I should add that none of this really has anything specifically to do with PSE as opposed to any other program; the online service you're uploading to won't be able to tell what program the file came from - so if you're getting the warning with PSE, and not with your previous program, then it can only be because there's a difference in the files.

    Usually what happens is - when people resize an image - they often leave resampling checked - and they leave the PPI set to the default of 72 (which is an obsolete default monitor resolution) and as a result, the program chops the file down from it's native size of 3888 x 2592 pixels down to (for a 20 x 13 @ 72 PPI) 1440 x 960 pixels (or the equivalent of a 1.3MP shot).

    So - in summary - deselect resampling - plug in whatever size you want - and just let the PPI adjust to whatever it happens to be. If it's 180 or above then all is good; if it's below 100 - and it's a fairly small print - then it's probably going to look soft - if it's between 100 and 180 then how it's going to look is going to depend on how big the print is (and thus how far away it's going to be viewed). I print up to 88" wide at resolutions down to about 100 PPI - and the only comment I ever get is "WOW".

    Does this help? Work through what I've written and let it sink in - then if it still doesn't get you the result you're after, just come back to us, and we'll keep plugging away at it. Please don't give up on PSE though - it's not your problem, and it's really your best friend (you just don't know it yet). If you want a 2nd opinion, eMail me one of the files you're submitting, and I'll take a look at it for you.
    Last edited by Colin Southern; 12th March 2011 at 08:15 PM.

  11. #11

    Re: New here and to Photoshop and need to print large sizes.

    Thank you SO much for your help...in LOTS of detail too!!! I'll need to read this a few times and when I get back home Sunday, try again......THANKS!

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    Re: New here and to Photoshop and need to print large sizes.

    Quote Originally Posted by melissa View Post
    Thank you SO much for your help...in LOTS of detail too!!! I'll need to read this a few times and when I get back home Sunday, try again......THANKS!
    No worries Melissa - not a big deal for me, as fine art printing is one of the things I do for a living

    If you're keen, send me one of your RAW files, and I'll process it and send it back to you in a "guaranteed to be good" format (a bit hard to tell, but I suspact that your online shots could be improved with a better sharpening workflow).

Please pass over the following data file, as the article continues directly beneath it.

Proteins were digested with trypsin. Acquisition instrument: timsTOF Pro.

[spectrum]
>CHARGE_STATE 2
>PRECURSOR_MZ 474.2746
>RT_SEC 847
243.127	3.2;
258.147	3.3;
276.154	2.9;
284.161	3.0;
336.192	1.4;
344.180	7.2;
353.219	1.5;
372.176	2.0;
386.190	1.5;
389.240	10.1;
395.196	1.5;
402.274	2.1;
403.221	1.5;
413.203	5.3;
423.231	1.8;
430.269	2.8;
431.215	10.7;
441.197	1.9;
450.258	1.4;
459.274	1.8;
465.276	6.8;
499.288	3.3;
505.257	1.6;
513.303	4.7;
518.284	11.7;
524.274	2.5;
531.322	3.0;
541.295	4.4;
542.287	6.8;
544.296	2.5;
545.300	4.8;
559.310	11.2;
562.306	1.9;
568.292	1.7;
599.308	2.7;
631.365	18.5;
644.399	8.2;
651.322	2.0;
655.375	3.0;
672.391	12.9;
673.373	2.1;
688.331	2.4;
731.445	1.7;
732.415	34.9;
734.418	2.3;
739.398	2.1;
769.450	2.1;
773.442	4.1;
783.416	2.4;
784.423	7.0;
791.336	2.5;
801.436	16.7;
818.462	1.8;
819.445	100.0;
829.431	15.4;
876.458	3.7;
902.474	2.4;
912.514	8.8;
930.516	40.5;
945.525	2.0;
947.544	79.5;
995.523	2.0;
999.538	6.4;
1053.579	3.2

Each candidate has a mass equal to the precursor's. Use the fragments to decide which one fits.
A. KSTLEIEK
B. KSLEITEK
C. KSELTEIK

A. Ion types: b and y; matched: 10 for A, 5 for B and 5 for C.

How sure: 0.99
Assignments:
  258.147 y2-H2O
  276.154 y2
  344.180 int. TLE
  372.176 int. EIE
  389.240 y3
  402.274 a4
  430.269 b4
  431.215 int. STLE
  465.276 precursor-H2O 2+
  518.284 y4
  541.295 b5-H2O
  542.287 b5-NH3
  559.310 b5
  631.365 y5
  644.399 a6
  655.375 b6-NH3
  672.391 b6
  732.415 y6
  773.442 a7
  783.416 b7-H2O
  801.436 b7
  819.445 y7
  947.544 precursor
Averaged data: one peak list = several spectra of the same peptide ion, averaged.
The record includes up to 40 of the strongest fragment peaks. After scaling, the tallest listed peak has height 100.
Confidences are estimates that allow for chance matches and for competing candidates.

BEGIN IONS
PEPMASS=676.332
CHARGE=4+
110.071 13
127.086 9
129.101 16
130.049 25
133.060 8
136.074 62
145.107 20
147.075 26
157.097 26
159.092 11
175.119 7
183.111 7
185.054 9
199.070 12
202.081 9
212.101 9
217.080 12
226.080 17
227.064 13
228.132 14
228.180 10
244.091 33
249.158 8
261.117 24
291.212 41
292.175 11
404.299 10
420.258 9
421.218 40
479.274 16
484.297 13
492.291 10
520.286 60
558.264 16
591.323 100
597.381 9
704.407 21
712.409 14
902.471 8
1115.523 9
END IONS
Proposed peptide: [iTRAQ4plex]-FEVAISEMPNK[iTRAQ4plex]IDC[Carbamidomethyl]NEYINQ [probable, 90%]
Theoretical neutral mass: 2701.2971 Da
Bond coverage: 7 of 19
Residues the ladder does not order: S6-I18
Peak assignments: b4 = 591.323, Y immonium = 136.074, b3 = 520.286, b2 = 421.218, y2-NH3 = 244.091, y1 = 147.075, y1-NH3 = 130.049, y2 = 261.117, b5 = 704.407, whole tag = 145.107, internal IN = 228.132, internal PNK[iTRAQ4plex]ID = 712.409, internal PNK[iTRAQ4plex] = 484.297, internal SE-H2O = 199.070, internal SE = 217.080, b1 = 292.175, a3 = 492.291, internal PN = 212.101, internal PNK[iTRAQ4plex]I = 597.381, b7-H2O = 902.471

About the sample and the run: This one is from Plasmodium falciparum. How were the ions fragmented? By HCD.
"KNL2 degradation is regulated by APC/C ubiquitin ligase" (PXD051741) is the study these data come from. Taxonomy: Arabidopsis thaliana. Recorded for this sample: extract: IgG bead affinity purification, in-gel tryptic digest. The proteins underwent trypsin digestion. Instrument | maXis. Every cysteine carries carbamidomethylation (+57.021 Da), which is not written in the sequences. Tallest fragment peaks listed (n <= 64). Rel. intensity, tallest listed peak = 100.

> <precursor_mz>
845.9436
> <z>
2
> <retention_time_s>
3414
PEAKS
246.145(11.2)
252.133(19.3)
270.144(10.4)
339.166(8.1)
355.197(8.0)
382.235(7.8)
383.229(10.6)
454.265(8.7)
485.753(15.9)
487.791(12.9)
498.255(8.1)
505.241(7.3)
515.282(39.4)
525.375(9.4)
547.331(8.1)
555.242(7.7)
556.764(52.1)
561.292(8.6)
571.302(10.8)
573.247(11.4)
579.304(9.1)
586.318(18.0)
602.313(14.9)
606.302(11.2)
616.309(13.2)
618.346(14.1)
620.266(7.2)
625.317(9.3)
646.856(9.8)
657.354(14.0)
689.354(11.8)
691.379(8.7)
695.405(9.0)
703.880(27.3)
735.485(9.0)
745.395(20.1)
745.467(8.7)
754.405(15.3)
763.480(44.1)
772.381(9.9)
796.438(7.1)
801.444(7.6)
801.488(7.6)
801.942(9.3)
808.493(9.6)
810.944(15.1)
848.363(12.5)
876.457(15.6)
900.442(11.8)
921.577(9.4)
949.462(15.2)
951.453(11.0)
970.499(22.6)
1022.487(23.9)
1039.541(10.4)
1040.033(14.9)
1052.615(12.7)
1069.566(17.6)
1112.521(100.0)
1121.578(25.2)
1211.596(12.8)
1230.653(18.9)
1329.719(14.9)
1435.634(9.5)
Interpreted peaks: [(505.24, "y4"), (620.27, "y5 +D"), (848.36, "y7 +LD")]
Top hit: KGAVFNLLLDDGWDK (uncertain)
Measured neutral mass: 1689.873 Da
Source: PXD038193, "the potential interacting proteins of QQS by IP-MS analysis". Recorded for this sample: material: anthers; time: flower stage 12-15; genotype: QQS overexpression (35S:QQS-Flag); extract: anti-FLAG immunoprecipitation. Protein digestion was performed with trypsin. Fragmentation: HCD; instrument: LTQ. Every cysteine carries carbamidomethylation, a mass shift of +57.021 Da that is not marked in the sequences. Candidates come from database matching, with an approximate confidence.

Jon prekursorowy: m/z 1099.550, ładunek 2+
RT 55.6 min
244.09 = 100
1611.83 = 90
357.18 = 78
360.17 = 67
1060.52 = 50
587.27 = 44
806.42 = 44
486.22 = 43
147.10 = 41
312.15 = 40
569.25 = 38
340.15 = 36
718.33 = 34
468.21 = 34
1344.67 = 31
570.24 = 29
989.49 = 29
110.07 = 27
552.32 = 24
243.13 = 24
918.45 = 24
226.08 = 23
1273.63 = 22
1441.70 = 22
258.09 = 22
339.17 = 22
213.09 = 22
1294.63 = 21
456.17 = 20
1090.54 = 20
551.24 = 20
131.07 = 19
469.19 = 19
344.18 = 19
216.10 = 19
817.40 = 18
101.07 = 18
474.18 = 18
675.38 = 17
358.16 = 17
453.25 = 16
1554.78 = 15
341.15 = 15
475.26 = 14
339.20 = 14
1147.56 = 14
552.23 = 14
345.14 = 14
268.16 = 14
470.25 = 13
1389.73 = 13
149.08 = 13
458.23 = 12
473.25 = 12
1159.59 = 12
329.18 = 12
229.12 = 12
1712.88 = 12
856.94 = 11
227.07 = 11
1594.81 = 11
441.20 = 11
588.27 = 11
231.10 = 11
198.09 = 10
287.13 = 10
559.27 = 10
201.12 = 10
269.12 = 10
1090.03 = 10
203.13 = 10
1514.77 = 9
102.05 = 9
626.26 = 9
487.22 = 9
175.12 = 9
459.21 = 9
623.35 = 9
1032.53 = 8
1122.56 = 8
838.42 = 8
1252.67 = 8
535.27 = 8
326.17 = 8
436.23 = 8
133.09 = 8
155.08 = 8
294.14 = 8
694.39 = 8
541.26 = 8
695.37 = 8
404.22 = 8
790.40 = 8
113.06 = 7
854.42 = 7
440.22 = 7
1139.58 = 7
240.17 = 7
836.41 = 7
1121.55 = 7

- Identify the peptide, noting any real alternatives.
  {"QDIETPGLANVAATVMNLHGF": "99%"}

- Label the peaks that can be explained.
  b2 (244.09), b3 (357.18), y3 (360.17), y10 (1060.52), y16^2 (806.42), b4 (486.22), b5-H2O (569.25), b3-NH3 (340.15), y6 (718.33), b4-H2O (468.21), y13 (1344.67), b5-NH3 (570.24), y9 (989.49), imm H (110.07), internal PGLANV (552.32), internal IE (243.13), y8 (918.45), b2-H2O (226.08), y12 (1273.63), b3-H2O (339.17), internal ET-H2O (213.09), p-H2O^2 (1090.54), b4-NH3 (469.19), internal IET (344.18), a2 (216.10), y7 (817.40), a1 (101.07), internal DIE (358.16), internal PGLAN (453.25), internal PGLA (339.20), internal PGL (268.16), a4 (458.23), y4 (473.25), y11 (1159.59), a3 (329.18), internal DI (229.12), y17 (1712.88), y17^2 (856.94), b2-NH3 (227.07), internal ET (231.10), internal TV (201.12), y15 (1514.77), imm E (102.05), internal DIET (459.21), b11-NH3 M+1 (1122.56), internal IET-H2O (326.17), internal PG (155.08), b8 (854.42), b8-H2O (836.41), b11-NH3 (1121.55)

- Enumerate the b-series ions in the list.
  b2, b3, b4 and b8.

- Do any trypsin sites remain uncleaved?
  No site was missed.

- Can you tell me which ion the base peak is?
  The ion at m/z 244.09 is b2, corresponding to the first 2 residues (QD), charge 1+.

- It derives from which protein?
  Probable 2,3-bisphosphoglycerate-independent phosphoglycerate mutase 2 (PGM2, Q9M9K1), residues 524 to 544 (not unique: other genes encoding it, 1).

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    Re: New here and to Photoshop and need to print large sizes.

    Colin,

    The 300 dpi is a resolution that any modern inkjet printer can produce in full color, making it the resolution that is most often required for publishing anything. That said many printers will advertise resolutions of something like 2400x1200 dpi, this is the resolution for black ink and it is significantly lower for full color.

    -Sonic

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    Re: New here and to Photoshop and need to print large sizes.

    Quote Originally Posted by Sonic4Spuds View Post
    Colin,

    The 300 dpi is a resolution that any modern inkjet printer can produce in full color, making it the resolution that is most often required for publishing anything.
    Agreed - the problem is though that people latch on to the figure as "gospel"

    Additionally, DPI and PPI are different; the "D" in DPI should really refer to "Droplets" of ink, with each one being a single colour ... and it takes more than 1 to make a pixel - so to produce 300PPI output, an inkjet printer has to be capable of producing a considerably higher DPI (as you point out).

    Anyway, I digress. So for printing a photo of a model in a glossy magazine, absolutely, 300 PPI all the way ... but for an 18 x 24 print that's going to be typically viewed from around 30 inches away, 300 PPI (a) won't be able to be resolved by human eyes (it's around 144 tone changes per square millimeter), and (b) is unontainable by current DSLRs anyway (although fingers crossed for the Canon 1Ds4 )-- so my advice to those folks is "just don't worry about it". I've got a wall full of canvases in my gallery (probably about 50 at the moment) that are all printed around 100 to 180PPI - and not a single person in the last 5+ years has ever commented on the "lack of quality" -- in fact, only a handful have ever looked "up close". So my suggestion to the world is - in terms of real resolution - you may as well do with whatever you have; sure, if it's well over 300PPI, chop it back to make a smaller file if you want, but apart from that, don't worry about it.